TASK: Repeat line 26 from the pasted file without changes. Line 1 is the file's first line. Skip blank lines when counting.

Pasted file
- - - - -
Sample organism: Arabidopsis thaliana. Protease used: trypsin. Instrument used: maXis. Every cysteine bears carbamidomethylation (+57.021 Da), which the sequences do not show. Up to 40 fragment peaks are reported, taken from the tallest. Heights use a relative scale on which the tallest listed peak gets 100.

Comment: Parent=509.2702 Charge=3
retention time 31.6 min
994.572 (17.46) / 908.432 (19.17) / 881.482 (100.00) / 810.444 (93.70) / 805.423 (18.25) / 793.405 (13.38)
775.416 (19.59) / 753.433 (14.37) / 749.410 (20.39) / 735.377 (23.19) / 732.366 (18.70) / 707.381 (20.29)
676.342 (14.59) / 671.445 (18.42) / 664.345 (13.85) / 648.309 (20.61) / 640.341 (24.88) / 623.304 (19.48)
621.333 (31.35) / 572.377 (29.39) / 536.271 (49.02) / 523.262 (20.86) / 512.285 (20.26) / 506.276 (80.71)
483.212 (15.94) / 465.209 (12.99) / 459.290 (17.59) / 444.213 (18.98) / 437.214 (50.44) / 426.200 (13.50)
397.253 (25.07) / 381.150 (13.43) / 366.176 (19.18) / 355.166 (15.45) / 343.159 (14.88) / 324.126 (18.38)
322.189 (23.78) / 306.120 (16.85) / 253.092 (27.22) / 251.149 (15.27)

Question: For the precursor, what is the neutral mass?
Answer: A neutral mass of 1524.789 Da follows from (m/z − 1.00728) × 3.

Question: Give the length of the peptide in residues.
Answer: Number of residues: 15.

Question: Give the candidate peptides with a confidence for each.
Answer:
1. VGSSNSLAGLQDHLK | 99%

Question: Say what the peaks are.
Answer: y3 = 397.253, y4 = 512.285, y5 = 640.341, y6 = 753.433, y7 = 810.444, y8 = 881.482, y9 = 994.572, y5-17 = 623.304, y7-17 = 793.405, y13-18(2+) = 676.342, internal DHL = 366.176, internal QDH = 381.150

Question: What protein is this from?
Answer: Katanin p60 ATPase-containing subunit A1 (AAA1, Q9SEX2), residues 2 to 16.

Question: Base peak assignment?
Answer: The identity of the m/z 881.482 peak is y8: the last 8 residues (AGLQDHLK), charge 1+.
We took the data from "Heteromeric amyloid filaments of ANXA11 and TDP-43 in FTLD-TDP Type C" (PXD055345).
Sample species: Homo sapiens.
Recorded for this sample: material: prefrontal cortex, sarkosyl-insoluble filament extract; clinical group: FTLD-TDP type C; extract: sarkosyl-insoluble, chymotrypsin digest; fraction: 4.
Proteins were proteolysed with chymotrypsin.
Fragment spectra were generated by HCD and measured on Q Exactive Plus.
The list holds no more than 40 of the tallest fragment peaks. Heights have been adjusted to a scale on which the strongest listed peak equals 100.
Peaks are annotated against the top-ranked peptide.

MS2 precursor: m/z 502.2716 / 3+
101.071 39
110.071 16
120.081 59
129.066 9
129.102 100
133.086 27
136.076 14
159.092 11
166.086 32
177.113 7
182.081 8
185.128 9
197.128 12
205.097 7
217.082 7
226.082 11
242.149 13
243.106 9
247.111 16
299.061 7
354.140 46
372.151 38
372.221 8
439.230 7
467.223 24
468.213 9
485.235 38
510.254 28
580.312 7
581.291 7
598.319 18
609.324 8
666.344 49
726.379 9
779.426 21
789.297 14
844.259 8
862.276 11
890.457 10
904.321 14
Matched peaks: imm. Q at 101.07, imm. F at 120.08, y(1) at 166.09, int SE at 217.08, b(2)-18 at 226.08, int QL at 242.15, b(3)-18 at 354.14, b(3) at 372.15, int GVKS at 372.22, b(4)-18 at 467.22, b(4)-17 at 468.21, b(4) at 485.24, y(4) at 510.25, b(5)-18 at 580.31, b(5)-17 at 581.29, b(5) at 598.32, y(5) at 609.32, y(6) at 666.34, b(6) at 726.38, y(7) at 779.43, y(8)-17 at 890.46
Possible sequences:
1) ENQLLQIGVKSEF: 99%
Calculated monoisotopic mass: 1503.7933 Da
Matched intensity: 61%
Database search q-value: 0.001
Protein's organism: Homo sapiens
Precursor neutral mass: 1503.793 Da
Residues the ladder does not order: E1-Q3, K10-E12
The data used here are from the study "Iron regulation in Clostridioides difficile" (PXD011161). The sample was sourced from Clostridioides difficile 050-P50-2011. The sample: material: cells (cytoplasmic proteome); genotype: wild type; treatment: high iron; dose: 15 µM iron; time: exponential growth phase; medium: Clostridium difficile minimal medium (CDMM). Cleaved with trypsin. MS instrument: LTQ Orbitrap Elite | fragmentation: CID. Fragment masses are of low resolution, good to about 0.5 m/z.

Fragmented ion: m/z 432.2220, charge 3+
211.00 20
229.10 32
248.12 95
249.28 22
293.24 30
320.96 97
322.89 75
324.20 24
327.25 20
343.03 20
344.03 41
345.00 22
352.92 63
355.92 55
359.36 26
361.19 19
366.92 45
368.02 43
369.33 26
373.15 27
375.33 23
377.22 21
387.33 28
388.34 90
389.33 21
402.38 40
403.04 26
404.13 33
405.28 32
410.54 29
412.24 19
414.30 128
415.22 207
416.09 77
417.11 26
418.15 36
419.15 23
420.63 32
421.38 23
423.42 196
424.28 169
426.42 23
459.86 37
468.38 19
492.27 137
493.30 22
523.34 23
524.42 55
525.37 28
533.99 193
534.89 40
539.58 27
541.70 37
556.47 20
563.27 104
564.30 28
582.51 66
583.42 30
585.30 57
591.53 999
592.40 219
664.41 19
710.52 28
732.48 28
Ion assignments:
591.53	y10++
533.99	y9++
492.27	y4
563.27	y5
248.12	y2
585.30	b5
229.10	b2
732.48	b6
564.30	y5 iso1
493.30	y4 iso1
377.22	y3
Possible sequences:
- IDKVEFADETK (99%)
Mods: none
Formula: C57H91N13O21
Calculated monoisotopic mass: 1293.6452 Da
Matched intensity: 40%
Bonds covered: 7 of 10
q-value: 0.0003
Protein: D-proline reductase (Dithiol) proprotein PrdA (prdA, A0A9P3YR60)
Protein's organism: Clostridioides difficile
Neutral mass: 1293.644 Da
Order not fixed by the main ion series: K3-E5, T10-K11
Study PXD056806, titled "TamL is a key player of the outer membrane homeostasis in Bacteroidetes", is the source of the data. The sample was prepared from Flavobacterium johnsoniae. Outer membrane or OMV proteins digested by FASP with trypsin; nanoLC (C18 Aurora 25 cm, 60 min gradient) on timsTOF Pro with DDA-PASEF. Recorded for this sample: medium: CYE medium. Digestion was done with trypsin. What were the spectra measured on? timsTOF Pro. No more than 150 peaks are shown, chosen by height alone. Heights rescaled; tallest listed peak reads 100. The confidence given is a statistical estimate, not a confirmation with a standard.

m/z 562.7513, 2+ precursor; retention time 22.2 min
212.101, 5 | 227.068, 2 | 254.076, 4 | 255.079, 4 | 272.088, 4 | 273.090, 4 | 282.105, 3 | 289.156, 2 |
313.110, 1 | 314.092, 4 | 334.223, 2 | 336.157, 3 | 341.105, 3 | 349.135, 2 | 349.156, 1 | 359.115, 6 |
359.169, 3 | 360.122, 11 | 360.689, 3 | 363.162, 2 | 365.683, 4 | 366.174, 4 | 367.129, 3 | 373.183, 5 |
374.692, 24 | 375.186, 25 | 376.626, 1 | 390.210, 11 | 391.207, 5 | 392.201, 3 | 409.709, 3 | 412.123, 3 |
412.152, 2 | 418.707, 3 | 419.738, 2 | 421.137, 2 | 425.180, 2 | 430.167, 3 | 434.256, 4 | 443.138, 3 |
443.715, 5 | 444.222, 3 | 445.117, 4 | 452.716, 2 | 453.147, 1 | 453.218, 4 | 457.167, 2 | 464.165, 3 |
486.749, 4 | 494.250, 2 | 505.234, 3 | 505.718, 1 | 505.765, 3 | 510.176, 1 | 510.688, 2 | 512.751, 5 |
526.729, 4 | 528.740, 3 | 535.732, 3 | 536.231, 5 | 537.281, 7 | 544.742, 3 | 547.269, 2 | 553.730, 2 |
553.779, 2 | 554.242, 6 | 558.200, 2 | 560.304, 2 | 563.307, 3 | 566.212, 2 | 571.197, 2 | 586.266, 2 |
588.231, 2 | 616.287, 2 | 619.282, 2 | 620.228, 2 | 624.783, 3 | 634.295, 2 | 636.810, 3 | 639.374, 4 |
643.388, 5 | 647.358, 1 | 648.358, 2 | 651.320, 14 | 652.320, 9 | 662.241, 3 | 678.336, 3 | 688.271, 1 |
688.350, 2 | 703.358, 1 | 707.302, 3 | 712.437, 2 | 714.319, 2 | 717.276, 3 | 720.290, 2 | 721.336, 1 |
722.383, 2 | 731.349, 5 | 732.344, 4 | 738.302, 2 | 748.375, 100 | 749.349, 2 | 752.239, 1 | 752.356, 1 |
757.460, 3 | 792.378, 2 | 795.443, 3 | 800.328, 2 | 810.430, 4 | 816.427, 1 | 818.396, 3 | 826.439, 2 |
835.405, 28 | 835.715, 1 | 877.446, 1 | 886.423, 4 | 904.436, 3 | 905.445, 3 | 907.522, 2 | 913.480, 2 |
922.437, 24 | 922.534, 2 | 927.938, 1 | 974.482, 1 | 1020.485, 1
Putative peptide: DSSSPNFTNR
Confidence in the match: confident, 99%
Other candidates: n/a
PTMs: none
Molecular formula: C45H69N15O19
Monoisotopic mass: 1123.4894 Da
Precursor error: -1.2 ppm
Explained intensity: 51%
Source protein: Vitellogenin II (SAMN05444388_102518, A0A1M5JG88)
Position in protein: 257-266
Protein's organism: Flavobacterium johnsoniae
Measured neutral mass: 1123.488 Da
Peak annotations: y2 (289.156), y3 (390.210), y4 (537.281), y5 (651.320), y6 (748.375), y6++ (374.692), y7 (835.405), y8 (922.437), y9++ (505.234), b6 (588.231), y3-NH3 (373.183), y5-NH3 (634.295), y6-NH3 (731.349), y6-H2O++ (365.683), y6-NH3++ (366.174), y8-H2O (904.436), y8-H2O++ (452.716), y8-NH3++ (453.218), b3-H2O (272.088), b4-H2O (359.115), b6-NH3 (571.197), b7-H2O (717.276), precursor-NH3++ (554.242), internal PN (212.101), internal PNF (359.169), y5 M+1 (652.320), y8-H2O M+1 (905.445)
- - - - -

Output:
Recorded for this sample: material: prefrontal cortex, sarkosyl-insoluble filament extract; clinical group: FTLD-TDP type C; extract: sarkosyl-insoluble, chymotrypsin digest; fraction: 4.